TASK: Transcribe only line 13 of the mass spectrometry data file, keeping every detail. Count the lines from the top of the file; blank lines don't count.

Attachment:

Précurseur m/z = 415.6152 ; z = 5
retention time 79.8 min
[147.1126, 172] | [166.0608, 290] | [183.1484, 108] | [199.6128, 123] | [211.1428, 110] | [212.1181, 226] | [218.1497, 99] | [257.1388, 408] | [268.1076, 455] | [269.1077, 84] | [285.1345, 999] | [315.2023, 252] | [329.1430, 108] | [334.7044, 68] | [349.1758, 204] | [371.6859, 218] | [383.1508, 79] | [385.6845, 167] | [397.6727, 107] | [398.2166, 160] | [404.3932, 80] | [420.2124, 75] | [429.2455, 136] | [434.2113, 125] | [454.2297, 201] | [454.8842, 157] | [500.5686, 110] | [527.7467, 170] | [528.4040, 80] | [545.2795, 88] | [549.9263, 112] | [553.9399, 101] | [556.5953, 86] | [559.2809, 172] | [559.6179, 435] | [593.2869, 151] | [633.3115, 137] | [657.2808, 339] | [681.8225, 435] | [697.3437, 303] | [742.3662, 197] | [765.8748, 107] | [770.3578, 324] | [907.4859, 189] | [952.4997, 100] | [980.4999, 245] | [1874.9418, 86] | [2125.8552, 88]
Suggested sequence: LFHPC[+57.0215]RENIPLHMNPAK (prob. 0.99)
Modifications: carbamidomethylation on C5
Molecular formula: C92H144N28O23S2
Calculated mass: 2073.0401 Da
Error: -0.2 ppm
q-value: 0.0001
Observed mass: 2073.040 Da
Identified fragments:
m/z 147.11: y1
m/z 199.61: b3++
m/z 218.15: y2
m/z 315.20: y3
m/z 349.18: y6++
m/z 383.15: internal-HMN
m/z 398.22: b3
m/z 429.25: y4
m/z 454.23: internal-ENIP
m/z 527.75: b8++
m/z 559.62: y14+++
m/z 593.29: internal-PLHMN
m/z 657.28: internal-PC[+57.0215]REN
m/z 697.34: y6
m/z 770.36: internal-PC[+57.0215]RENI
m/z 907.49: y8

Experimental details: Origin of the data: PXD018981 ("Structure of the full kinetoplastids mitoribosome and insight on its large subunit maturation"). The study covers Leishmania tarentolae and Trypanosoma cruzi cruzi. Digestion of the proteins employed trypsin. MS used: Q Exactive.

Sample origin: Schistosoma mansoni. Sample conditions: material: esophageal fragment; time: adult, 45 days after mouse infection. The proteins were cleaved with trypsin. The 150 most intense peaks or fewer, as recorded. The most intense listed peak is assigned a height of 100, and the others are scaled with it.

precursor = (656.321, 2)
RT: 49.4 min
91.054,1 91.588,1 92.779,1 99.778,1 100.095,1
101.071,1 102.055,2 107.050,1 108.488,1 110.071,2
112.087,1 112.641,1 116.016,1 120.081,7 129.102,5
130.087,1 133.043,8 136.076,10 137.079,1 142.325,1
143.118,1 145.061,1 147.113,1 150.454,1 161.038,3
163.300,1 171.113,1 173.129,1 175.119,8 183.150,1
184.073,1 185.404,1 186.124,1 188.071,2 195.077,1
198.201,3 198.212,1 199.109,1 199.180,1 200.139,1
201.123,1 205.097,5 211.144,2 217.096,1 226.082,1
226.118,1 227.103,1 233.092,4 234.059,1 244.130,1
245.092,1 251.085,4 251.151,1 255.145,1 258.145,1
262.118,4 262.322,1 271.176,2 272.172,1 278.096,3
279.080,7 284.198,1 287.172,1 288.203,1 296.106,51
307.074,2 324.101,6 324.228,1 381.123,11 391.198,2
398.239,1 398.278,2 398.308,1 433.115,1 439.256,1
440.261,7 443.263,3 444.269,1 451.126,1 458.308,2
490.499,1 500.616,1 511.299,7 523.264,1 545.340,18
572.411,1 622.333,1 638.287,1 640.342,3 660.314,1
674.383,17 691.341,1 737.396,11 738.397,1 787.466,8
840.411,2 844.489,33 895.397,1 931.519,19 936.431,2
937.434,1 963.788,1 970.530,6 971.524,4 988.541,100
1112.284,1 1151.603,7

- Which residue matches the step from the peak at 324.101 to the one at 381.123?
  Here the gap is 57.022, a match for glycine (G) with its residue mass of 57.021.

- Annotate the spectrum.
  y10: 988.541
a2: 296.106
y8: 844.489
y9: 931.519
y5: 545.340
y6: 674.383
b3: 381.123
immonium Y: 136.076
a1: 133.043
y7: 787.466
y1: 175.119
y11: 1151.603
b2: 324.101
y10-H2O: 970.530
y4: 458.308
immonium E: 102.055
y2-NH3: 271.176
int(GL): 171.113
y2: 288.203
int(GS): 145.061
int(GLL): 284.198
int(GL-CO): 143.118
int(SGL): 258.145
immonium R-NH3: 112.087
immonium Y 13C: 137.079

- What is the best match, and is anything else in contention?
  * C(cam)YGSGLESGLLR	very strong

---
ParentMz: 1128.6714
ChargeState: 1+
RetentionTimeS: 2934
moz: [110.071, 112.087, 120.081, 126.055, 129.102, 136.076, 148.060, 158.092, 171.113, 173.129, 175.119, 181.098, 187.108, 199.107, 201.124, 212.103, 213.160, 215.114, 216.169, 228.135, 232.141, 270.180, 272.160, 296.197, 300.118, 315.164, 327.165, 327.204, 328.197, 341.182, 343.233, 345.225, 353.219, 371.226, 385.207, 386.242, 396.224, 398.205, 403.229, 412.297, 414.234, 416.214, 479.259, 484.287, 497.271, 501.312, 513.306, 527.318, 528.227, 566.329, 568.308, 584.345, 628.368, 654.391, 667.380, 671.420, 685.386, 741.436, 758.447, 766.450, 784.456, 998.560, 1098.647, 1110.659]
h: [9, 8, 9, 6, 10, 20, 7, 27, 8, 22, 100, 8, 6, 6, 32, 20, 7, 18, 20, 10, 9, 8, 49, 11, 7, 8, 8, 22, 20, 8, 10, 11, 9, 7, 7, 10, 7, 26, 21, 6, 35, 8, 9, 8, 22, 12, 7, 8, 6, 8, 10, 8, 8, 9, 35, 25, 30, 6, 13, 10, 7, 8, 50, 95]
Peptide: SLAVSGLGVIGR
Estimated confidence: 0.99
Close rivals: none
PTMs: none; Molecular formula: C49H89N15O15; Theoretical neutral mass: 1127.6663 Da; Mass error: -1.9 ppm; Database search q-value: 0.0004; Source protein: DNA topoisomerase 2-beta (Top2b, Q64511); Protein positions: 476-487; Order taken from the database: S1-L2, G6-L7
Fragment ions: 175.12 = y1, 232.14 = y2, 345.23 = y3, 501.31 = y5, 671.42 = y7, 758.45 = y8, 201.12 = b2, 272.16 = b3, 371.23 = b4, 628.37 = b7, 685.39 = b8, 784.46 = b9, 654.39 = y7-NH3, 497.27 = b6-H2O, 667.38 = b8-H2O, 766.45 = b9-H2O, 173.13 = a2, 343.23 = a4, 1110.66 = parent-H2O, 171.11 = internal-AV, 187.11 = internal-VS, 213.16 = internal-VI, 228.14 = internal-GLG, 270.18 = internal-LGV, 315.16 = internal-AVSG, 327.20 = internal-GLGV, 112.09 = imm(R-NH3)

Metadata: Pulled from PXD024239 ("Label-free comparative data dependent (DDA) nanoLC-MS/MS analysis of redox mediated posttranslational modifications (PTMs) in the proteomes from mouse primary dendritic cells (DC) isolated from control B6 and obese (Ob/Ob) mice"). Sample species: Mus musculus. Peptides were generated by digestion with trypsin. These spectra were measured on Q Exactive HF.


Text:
m/z 199.61: b3++